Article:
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Edmund Burke: The First Conservativeby Jesse Norman
Synopses & Reviews
Edmund Burke is both the greatest and the most underrated political thinker of the past three hundred years. A brilliant 18th-century Irish philosopher and statesman, Burke was a fierce champion of human rights and the Anglo-American constitutional tradition, and a lifelong campaigner against arbitrary power. Revered by great Americans including Presidents Theodore Roosevelt and Woodrow Wilson, Burke has been almost forgotten in recent years. But as politician and political philosopher Jesse Norman argues in this penetrating biography, we cannot understand modern politics without him.
As Norman reveals, Burke was often ahead of his time, anticipating the abolition of slavery and arguing for free markets, equality for Catholics in Ireland, and responsible government in India, among many other things. He was not always popular in his own lifetime, but his ideas about power, community, and civic virtue have endured long past his death. Indeed, Burke engaged with many of the same issues politicians face today, including the rise of ideological extremism, the loss of social cohesion, the dangers of the corporate state, and the effects of revolution on societies. He offers us now a compelling critique of liberal individualism, and a vision of society based not on a self-interested agreement among individuals, but rather on an enduring covenant between generations.
Burke won admirers in the American colonies for recognizing their fierce spirit of liberty and for speaking out against British oppression, but his greatest triumph was seeing through the utopian aura of the French Revolution. In repudiating that revolution, Burke laid the basis for much of the robust conservative ideology that remains with us to this day: one that is adaptable and forward-thinking, but also mindful of the debt we owe to past generations and our duty to preserve and uphold the institutions we have inherited. He is the first conservative.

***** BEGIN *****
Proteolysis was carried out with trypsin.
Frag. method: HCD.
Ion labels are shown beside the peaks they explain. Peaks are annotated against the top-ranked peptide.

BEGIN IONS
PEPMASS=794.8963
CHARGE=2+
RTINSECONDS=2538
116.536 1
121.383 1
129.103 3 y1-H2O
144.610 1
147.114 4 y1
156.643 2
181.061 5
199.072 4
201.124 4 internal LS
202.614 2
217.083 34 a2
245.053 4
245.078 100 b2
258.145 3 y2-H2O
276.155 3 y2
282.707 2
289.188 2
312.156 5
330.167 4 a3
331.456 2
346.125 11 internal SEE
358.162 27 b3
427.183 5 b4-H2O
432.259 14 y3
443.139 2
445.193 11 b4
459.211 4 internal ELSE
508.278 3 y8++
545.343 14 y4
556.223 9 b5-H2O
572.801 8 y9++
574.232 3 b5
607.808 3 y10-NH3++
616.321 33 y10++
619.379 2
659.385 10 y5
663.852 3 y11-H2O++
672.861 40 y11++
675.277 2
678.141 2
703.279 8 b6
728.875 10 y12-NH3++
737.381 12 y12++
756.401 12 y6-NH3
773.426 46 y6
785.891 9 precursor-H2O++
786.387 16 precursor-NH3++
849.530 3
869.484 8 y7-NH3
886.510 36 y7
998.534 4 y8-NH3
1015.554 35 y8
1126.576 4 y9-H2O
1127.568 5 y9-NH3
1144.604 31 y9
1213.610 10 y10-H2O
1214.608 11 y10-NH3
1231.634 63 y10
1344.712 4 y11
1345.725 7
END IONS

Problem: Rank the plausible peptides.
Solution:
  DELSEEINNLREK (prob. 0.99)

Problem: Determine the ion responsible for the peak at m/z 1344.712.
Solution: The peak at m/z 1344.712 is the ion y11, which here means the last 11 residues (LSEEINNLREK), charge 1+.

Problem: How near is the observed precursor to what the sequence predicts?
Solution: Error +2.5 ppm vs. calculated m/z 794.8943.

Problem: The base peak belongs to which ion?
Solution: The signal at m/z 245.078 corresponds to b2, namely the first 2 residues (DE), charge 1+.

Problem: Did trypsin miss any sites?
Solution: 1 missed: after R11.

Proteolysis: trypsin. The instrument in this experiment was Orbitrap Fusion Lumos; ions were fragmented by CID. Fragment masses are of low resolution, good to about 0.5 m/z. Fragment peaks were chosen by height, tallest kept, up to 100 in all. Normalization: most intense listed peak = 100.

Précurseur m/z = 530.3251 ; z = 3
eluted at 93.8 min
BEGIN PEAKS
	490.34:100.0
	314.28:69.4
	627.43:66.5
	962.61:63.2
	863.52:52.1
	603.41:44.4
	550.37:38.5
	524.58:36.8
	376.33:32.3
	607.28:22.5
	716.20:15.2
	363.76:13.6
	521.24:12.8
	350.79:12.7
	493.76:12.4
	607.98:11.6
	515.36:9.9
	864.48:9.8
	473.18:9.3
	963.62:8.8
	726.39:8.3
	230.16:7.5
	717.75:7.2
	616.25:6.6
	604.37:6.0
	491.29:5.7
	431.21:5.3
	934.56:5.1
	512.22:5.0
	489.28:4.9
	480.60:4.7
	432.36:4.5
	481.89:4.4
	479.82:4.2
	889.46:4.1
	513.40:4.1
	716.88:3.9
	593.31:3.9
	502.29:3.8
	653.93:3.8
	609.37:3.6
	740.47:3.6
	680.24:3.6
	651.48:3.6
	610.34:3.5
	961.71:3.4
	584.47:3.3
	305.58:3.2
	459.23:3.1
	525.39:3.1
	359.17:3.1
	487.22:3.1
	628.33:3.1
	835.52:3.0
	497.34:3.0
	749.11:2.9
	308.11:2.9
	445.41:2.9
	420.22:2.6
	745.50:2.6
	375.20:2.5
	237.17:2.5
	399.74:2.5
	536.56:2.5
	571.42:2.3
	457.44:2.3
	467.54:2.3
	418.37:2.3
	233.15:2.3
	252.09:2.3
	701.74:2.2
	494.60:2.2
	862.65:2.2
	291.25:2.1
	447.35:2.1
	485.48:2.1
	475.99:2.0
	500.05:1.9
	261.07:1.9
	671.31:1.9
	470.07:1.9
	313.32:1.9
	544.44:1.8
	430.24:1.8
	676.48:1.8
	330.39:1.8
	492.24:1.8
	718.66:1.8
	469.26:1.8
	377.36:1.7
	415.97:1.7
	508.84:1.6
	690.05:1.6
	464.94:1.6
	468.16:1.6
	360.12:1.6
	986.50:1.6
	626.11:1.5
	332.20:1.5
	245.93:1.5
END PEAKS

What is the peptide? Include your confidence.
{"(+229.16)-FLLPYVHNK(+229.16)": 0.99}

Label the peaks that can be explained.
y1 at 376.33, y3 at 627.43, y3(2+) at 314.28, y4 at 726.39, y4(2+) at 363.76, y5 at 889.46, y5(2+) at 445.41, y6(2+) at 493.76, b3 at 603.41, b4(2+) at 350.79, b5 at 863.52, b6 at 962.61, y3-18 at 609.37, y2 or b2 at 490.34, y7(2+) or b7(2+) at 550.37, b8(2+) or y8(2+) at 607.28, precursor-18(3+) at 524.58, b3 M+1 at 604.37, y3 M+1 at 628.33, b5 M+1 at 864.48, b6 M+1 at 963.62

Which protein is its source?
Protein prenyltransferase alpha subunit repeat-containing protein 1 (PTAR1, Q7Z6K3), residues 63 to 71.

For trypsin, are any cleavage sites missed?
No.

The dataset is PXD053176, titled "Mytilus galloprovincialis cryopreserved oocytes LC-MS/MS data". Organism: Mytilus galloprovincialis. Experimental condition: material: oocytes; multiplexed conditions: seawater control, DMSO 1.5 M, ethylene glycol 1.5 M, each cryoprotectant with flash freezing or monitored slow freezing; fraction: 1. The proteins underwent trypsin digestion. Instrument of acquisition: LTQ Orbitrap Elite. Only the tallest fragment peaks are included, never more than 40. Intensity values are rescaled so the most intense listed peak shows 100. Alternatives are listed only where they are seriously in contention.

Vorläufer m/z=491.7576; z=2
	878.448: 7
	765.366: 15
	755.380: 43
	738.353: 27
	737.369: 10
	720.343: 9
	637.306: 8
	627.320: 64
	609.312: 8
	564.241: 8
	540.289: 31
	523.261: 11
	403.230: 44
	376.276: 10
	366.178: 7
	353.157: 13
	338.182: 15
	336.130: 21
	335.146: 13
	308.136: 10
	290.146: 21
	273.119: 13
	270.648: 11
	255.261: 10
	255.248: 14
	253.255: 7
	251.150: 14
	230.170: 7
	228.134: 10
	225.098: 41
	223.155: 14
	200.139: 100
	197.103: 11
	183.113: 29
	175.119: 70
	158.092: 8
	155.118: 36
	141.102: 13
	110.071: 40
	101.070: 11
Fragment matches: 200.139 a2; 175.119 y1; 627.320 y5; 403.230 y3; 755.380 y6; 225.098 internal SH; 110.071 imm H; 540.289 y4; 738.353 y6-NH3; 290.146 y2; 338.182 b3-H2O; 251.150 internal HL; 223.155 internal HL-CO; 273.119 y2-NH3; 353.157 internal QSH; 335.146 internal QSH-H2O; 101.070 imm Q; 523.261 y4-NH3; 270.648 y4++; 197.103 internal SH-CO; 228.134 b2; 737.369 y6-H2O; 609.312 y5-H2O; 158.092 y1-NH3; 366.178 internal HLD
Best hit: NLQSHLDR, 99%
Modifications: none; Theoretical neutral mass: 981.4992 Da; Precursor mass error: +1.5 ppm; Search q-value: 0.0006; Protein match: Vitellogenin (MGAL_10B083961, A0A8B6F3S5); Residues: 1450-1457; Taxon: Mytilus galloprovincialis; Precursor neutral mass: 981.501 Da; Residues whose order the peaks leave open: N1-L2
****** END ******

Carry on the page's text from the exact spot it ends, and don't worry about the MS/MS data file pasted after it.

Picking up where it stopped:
A rich, accessible, and provocative biography, Edmund Burke describes Burkes life and achievements alongside his momentous legacy, showing how Burkes analytical mind and deep capacity for empathy made him such a vital thinker—both for his own age, and for ours.
Edmund Burke is the greatest and perhaps also the most underrated political thinker of the past three hundred years. A brilliant 18th century political theorist, philosopher, and statesman, Burke was a fierce champion of human rights and the Anglo-American constitutional tradition, and a lifelong campaigner against arbitrary power. Burkes enormous importance has been largely forgotten in recent years, but as Jesse Norman, MP and scholar of political theory, argues in this penetrating biography, we cannot understand modern politics without him. Burke offered a compelling critique of liberal individualism, and laid the groundwork for contemporary conservatism by putting forth a vision of society based not on a self-interested agreement among individuals, but rather on an enduring covenant between generations.
In Edmund Burke, Norman explores Burkes convictions about community, inherited institutions, and civic virtue, showing how his analytical mind and his deep capacity for empathy made Burke such a vital thinker—both for his own age, and for ours.
About the Author
Jesse Norman is Member of Parliament for Hereford and South Herefordshire. Norman holds a BA from Oxford University and an MPhil and PhD from the University College London.Norman has taught philosophy at University College London and Birkbeck College, and is the author of several books and political treatises, including After Euclid, The Big Society, and Compassionate Conservatism. He has also written for The Times, Sunday Times, Financial Times, Guardian and Spectator; has appeared on TV on BBC 1, BBC News 24 and Sky News; and has been profiled on BBC online and elsewhere. He lives in London.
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